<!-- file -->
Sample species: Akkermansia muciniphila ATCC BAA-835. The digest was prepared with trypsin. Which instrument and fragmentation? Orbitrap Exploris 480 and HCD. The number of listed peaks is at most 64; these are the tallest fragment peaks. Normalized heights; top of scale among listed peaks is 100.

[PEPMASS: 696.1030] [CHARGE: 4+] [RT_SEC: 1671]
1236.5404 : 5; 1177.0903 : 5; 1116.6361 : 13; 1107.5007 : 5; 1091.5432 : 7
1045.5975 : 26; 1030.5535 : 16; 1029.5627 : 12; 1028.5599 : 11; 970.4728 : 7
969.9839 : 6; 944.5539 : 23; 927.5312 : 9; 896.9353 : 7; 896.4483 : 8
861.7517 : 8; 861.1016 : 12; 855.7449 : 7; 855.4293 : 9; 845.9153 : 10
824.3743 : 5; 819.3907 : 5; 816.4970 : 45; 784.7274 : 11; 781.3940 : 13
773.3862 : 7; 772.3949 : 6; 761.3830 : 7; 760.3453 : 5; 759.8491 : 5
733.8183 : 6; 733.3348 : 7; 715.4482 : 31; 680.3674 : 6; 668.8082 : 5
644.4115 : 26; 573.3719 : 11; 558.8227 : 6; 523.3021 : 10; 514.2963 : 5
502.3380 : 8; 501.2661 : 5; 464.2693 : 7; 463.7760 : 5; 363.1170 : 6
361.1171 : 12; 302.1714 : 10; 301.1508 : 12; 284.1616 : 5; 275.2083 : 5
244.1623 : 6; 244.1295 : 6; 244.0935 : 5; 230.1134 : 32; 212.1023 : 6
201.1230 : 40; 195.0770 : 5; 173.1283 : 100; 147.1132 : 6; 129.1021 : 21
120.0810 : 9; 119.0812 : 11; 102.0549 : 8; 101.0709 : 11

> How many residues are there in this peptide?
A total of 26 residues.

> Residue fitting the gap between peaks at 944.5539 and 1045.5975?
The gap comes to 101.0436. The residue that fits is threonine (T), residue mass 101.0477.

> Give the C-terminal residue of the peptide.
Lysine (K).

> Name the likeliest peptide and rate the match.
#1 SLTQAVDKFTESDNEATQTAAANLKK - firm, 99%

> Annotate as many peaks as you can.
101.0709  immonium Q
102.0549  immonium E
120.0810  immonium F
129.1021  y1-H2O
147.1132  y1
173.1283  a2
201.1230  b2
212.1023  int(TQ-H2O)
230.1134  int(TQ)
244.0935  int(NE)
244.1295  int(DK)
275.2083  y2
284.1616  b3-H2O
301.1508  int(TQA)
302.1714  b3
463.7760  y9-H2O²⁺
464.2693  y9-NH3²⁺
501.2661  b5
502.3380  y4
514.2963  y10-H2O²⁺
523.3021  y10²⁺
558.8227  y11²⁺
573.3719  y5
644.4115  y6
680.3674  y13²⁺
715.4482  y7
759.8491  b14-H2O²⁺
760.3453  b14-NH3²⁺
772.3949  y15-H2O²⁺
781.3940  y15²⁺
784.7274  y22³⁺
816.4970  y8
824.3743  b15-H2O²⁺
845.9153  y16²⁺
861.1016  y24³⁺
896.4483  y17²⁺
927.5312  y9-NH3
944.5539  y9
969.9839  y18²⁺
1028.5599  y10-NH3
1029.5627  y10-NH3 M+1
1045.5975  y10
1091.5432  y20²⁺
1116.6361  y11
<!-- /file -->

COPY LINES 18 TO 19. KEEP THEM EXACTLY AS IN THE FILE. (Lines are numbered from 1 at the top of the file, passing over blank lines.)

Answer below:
> Residue fitting the gap between peaks at 944.5539 and 1045.5975?
The gap comes to 101.0436. The residue that fits is threonine (T), residue mass 101.0477.